Cold breath escaped like puffs of smoke from the men on the rustic porch. The mountains in the background made for a spectacular view. Smoke billowed from the old brick chimney. Scot could not feel his legs nor toes, but that had nothing to do with the frigid temperature. The smell of trees and animals nearby were invigorating and scary for Scot. He had loved visiting this cabin with Lynda and Ian when he was younger and more able bodied, but now looking around at the vastness of the place just left him with uneasiness. It was the perfect place though to ask some hard questions.
“How you holding up Ian?”
“As can be expected,” Ian replied. He leaned against the cabin stomping one foot as if he was trying to wake it up. “What about you, Uncle Scot? Why did you bring me here?” He looked like a commercial for the rugged outdoors man in dark wash blue jeans, a chambray button down shirt, and brown mountain climbing boots. His hatless head displayed unruly silver blond hair fluttering in the breeze. Scot had to admit that his nephew was a handsome man. He had the look of his wife Lynda when she was in her prime. They both had the same blue gray eyes, but where Lynda’s was always laughing, Ian’s were flat and could bring out goose pimples on your skin, if you stared too long into them. This was supposed to be a guys vacation, but Scot did not enjoy hanging out with Ian.
“Uncle Scot, why did you bring me here?”
“I think it’s time that we had a talk.”
“If you’re going to tell me about the birds and the bees, I already got that covered,” snickered Ian. The humor got as far as the corner of his lips before vanishing so quickly that Scot wondered if he had imagined it.
“I think we need to talk about what happened between you and Traci.”
“Old man don’t get involved. That’s between Traci and me.” Ian pushed off the house and walked into the unblemished snow. It crunched sharply beneath his boots as he took off towards the snow covered trail that led further into the woods.
“I think you should leave that girl alone.”
Ian spun around and stared angrily through the heavy snow flakes at Scot sitting in his wheelchair. A stripped heavy blanket was draped over Scot’s legs. The disdainful look he shot at Scot’s legs before stretching his lips into a smile gave Scot a horrible feeling. What was he planning? Never trust a man who don’t know how to smile and enjoy life.
“What girl?” Ian replied with a humorless laugh.
Scot hated when Ian laughed, because there was always terrible consequences when he faked it. Scot sighed as he watched Ian disappear into the woods. Wasn’t he cold? Where was he going without his outerwear? Arthritis cramped Scot’s fingers as he tried to wheel himself back into the cabin. Massaging and blowing on them Scot tried several times to wheel himself off the porch. The snow was falling heavier and the wind began to pick up speed. Scot shivered from the cold, but another emotion was racing through his blood and cutting off his air supply. His face stung as if from a swarm of gnats. “Ian!” Scot called out but the howling wind wrestled with him and snatched his voice away. “Ian?” Looking into the trees Scot waited for Ian’s return. Was Ian punishing him because he butted into what he considered his business? That boy was always holding grudges. From the age of two when Lynda had brought him to live with them after his parents died in a car crash. Ian would lay in front of the front door, refusing to eat or move, as if afraid that he would miss his parents return. After a week he pretended that he did not miss them.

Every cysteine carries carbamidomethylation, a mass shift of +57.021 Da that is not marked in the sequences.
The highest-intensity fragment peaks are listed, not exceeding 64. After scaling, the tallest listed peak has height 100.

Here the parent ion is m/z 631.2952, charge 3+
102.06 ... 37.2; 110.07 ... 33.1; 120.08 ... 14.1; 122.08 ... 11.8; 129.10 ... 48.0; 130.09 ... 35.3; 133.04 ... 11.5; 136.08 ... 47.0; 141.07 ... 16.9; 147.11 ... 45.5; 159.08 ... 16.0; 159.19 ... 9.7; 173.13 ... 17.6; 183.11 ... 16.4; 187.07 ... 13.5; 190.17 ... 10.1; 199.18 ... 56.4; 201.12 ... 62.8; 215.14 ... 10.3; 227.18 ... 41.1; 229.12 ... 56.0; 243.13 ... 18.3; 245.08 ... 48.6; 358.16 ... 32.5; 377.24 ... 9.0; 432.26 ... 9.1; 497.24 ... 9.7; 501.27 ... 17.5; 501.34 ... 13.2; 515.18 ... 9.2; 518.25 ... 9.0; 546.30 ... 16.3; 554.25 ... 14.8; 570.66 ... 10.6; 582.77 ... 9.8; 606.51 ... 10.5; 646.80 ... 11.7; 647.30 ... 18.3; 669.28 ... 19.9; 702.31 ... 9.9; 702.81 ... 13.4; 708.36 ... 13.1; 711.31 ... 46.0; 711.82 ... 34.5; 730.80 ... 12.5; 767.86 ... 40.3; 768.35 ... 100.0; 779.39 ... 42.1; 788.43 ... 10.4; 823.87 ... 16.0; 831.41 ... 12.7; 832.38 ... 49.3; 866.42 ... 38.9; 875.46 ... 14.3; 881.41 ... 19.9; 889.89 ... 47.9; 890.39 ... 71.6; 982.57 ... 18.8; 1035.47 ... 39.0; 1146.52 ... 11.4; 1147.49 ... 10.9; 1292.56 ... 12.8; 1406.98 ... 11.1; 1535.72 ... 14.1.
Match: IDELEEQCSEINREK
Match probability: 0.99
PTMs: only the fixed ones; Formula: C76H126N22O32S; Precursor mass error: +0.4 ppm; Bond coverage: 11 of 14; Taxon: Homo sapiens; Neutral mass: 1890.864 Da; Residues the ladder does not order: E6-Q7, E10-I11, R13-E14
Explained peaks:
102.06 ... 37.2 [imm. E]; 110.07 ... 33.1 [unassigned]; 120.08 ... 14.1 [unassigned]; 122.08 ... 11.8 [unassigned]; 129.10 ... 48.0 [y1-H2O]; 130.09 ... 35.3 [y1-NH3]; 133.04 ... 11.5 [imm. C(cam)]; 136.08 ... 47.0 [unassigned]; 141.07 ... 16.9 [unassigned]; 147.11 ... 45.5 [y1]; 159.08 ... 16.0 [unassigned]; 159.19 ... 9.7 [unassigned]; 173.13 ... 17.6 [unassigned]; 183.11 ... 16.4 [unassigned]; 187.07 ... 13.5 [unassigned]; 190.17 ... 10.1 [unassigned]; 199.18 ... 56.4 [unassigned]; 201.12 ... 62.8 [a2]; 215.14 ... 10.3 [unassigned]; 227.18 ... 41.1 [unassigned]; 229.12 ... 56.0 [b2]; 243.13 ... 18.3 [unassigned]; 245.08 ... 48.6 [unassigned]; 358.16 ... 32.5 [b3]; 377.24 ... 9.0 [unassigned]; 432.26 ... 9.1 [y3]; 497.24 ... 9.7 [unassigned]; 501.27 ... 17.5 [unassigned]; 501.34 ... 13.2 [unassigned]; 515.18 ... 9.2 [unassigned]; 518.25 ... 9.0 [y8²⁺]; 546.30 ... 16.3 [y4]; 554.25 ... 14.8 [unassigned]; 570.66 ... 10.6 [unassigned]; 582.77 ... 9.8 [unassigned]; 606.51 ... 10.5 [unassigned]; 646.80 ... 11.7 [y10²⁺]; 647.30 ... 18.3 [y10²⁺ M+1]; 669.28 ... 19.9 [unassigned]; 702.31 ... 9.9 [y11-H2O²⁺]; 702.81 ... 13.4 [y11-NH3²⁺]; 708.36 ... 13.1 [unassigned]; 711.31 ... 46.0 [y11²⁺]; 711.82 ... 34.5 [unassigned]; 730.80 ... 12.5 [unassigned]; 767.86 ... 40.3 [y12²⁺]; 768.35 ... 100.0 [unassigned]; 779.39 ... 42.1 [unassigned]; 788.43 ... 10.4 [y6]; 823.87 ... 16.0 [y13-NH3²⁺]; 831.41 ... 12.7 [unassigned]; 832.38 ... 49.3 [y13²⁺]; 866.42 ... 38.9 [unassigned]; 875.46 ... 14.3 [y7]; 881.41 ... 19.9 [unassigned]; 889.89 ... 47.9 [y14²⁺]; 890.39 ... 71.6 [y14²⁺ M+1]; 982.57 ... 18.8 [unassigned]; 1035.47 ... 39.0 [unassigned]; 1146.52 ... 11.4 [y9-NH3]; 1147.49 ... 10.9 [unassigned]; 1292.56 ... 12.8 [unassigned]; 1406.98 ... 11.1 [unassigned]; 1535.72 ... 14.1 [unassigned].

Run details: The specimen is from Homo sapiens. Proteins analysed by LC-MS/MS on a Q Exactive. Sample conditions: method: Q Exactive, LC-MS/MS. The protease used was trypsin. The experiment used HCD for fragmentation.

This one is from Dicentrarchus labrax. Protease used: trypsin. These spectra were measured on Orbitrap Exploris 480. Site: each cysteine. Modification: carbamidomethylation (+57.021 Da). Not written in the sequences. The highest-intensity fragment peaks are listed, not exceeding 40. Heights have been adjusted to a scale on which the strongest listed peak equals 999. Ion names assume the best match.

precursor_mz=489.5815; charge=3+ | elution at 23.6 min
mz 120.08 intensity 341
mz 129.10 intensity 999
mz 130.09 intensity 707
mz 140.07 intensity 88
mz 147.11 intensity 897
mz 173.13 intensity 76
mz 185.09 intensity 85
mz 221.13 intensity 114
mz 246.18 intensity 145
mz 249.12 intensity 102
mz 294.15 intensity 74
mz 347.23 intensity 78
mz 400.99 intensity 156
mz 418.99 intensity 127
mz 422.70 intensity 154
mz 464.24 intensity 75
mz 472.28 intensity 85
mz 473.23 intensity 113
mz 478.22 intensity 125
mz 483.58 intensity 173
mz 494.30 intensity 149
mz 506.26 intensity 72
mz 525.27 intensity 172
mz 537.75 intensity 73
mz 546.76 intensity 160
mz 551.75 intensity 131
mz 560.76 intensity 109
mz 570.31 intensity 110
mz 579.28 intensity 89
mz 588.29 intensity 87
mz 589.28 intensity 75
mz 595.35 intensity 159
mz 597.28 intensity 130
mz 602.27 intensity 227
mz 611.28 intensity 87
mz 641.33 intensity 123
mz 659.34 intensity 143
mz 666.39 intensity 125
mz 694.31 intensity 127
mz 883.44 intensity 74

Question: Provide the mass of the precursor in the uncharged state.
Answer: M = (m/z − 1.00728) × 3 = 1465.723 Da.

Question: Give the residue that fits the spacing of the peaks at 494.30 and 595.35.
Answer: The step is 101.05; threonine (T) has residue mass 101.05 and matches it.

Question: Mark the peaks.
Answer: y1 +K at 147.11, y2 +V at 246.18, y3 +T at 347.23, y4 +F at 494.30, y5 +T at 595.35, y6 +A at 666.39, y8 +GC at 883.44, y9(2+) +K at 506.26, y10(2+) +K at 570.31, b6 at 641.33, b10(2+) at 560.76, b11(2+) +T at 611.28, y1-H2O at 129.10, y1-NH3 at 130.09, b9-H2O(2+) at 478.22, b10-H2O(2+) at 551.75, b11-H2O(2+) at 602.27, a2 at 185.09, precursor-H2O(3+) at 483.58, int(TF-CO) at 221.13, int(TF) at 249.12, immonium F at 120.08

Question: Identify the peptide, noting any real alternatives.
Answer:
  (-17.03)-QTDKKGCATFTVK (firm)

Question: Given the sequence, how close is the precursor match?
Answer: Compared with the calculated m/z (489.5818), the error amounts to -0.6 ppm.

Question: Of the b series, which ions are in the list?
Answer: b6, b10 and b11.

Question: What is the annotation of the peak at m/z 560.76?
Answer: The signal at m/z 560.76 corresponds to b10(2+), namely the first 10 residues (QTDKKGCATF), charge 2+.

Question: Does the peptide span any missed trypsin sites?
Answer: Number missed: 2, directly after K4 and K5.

He refused to talk about them or look at their photos. It was as if they never existed. For a while he called Lynda “mama” until one day Lynda refused him a toy, and then she became Aunty. How long will he punish me? Scot tried to turn the wheels of his chair, but it was as if they were locked. Exhausted, Scot’s head lolled forward on his neck. Another shiver passed though his chest.
Eyes still closed, he didn’t know how much time had passed, but suddenly he was falling backwards in slow motion. Opening his eyes, Scot stared into Ian’s flat eyes before moving towards his lips, which were pulled in a semblance of a smile. There was a jerk on the chair and then the ground was so close that Scot barely had the forethought of stopping his momentum with his right elbow. He heard the crack like the rapport from a gun, then felt the pain shooting up his arm, before feeling nothing, and blacking out.